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Improving productivity of rundown sown grass pastures

Sown pasture rundown in grass-only pastures reduces production by approximately 50% and will cost beef producers in northern Australia >$17 billion at the farm gate over the next 30 years. This project aimed to increase the productivity of ageing sown grass pastures (primarily in southern and central Queensland) through an extension program to support landholders to assess and implement on-farm options to improve pasture productivity; and a coordinated research and development (R&D) program to improve the reliability and performance of legumes in grass pastures.
 
The extension program used a learning-based approach to assist graziers to understand the causes, costs and management options for improving productivity of rundown sown grass pastures and testing them on-farm. Workshops on understanding the causes of pasture rundown and management options to improve productivity of these pastures were attended by 418 graziers. Graziers documented 237 management plans and initiated 157 on-farm trials to test management options. Collectively these graziers manage 814,000ha of sown pastures; 286,000 head of cattle and 42,000 sheep.
 
Research conducted as part of this project has demonstrated that desmanthus and Caatinga stylo can be persistent and productive on clay soils over a large geographic area of Queensland. Both of these legumes have persisted at a greater percentage of old trial sites than other legume options such as leucaena, butterfly pea or Siratro. Results from grazing trials suggested that desmanthus and Caatinga stylo can improve long-term productivity by approximately 40-100% in live-weight gain per hectare compared to grass only pastures.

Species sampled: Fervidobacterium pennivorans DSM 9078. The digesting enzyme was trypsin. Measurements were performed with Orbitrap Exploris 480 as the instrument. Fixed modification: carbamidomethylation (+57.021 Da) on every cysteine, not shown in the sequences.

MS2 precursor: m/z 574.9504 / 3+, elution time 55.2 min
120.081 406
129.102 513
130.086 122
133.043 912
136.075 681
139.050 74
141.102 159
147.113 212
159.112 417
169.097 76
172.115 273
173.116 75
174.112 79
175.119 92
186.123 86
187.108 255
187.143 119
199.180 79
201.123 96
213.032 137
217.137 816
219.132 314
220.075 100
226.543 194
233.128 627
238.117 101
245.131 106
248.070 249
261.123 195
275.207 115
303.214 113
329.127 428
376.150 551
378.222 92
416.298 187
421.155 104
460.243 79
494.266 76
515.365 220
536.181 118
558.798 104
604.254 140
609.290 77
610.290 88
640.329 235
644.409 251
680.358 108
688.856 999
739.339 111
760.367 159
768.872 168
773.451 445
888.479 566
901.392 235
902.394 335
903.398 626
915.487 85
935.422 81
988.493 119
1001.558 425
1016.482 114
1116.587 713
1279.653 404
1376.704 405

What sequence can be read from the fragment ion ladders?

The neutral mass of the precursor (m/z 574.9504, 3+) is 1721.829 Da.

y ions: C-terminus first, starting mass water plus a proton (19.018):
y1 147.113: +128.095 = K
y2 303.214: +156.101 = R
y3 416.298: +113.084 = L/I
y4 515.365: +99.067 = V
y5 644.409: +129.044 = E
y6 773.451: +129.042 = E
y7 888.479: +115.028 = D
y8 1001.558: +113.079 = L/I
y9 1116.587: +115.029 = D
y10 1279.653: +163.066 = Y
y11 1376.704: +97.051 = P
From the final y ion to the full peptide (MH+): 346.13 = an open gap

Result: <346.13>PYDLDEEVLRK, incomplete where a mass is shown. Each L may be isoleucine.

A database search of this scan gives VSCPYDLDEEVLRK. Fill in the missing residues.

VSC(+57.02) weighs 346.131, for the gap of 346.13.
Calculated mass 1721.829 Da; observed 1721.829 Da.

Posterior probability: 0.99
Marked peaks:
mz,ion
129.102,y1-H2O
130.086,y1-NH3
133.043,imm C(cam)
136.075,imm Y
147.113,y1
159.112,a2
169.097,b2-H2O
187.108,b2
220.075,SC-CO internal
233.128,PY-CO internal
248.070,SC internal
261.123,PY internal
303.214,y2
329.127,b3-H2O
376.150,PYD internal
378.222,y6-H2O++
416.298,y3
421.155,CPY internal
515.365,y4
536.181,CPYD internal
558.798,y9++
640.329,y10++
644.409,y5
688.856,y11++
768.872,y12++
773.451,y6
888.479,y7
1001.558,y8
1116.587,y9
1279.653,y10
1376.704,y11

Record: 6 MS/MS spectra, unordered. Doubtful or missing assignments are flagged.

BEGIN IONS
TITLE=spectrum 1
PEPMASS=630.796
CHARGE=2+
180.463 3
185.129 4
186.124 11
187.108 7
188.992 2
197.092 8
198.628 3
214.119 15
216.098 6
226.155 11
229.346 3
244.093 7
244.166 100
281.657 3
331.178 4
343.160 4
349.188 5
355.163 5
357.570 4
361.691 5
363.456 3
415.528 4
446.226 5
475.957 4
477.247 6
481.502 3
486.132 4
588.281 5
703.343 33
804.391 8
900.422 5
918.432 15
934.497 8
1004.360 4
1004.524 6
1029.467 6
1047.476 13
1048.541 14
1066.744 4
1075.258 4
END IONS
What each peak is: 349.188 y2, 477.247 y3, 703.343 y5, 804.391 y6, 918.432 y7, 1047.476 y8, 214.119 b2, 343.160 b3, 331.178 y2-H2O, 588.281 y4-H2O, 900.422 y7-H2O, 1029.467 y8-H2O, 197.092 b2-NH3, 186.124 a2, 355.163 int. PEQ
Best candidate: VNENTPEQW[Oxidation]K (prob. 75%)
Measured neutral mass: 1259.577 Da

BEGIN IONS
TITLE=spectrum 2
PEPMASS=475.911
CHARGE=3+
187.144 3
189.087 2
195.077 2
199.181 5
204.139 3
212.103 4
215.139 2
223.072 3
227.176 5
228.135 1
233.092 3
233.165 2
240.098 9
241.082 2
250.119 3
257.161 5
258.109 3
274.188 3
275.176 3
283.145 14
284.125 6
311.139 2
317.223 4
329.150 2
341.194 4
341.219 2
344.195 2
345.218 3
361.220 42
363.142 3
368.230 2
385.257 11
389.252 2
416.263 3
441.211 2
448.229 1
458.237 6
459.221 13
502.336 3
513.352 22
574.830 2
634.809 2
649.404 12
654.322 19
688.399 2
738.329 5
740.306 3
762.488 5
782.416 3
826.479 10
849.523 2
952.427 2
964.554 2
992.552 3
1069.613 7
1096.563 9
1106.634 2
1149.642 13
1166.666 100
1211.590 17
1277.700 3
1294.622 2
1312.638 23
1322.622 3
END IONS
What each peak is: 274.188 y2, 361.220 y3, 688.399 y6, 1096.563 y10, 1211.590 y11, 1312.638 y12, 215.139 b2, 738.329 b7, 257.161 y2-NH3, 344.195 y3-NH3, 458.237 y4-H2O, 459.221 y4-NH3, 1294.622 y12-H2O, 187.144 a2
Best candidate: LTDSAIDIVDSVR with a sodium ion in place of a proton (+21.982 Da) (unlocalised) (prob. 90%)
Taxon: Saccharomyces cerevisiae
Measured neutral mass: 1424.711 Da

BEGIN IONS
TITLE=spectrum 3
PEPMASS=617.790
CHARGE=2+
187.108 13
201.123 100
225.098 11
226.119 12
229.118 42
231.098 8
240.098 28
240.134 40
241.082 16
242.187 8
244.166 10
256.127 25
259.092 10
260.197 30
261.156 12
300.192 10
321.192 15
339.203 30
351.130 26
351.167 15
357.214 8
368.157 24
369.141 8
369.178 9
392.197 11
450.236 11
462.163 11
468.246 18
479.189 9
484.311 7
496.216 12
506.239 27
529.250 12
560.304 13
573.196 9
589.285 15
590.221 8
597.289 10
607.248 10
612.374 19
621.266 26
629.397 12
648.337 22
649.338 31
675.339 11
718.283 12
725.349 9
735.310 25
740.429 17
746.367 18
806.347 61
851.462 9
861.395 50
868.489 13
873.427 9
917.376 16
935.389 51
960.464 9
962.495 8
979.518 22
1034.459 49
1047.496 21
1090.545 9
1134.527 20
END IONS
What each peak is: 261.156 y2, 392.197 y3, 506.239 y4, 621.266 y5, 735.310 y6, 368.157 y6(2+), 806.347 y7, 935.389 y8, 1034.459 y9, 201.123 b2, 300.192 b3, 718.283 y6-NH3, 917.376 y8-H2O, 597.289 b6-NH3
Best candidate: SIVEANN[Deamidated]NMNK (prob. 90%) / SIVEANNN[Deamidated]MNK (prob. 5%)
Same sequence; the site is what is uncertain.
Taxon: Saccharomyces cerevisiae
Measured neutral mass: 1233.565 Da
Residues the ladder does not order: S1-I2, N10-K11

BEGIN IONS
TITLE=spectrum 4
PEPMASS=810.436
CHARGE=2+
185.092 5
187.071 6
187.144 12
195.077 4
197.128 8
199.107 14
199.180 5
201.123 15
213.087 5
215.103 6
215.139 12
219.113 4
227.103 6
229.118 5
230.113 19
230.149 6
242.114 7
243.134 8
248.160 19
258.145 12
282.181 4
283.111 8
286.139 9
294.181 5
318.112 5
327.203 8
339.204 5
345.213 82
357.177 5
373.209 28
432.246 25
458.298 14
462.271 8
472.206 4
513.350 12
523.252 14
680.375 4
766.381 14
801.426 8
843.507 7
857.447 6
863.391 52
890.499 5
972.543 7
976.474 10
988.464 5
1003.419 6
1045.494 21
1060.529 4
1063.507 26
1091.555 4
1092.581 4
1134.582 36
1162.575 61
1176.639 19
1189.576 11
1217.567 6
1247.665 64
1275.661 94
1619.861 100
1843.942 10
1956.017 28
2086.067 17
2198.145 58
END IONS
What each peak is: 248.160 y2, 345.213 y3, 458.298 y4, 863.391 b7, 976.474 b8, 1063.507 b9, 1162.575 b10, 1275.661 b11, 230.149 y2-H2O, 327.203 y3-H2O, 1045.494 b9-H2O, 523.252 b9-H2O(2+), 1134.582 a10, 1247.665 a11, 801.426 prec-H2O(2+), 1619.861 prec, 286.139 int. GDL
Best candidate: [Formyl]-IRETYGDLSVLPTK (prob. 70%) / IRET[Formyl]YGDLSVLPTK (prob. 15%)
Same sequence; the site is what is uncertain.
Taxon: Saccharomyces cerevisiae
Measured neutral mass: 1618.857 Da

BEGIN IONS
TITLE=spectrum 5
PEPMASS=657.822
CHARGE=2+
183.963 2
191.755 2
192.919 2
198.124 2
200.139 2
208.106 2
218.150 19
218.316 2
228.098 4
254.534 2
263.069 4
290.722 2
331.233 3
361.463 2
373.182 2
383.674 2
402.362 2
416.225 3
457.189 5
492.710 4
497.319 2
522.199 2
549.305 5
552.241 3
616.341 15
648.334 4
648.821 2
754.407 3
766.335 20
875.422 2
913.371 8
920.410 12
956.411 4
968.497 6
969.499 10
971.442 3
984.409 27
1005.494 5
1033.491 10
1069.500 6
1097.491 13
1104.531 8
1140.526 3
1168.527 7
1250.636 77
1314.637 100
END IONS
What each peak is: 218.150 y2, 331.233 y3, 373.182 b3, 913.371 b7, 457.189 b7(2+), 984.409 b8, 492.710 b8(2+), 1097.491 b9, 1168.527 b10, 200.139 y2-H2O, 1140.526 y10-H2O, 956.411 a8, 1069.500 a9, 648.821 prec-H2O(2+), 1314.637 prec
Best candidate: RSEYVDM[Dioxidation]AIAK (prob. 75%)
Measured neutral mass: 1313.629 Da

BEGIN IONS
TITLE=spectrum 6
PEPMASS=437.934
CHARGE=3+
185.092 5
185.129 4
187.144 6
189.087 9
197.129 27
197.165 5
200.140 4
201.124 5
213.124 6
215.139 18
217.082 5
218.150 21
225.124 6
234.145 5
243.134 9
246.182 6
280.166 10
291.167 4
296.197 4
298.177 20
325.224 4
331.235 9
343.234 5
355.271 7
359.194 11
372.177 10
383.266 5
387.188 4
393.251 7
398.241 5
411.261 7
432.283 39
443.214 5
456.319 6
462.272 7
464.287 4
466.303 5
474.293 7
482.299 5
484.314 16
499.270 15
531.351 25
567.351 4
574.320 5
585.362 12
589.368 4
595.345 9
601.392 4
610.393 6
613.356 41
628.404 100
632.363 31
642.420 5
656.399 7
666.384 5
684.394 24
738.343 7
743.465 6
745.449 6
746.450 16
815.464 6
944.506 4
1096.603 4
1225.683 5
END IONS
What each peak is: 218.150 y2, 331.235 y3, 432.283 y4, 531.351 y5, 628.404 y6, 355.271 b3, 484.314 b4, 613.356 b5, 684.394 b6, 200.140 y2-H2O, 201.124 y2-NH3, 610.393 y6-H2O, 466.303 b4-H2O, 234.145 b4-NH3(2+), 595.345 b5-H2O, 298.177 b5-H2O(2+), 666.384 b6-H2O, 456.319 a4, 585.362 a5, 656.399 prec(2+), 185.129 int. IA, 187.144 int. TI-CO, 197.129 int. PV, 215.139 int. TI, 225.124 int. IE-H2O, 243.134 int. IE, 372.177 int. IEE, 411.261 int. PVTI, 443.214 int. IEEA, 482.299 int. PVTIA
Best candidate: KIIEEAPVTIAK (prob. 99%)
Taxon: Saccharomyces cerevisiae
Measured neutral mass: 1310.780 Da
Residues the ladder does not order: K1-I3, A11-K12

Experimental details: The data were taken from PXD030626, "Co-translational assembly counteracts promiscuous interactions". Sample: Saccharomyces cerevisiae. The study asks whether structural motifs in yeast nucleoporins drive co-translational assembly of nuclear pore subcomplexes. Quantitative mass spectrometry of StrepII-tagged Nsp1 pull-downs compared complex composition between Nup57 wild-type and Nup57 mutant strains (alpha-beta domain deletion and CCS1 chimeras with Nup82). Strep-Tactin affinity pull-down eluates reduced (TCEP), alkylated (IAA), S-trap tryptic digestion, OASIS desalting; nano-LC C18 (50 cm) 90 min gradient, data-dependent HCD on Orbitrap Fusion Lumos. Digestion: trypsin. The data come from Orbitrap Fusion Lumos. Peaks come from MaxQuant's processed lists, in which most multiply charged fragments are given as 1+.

Despite the large production benefits demonstrated in trials, both desmanthus and Caatinga stylo have not been widely commercially successful over the last 20 years since they were released to industry. Poor establishment is the most common reason for failure of pasture legumes in existing sown grass pastures, however the methods most commonly used by graziers are low cost and low reliability. Plot trials in this project have shown that dramatically better and more reliable establishment of small seeded legume into existing sown grass pastures is achievable through using agronomic practices that are commonly used by the grains industry (and graziers when establishing leucaena). Industry needs to adopt more reliable establishment techniques when introducing legumes into competitive grass pastures for them to realise their potential to improve productivity and economic returns in the sub-tropics.

B.NBP.0639 Final Report
Volume 1: Project overview, key findings and recommendations
Volume 2: Improving understanding and testing mitigation options with industry
Volume 3: Persistence and comparative productivity of legumes in sown grass pastures
Volume 4: Improving reliability of establishing legumes into existing grass pastures


Downloads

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842.0KB 10/02/2017
944.6KB 10/02/2017
5.3MB 10/02/2017
2.4MB 10/02/2017

Contracts

Contract No. Title Start date End date Funding type
B.NBP.0639
Improving productivity of rundown sown grass pastures
15/05/2011 09/02/2017
Industry

This page was last updated on 03/08/2018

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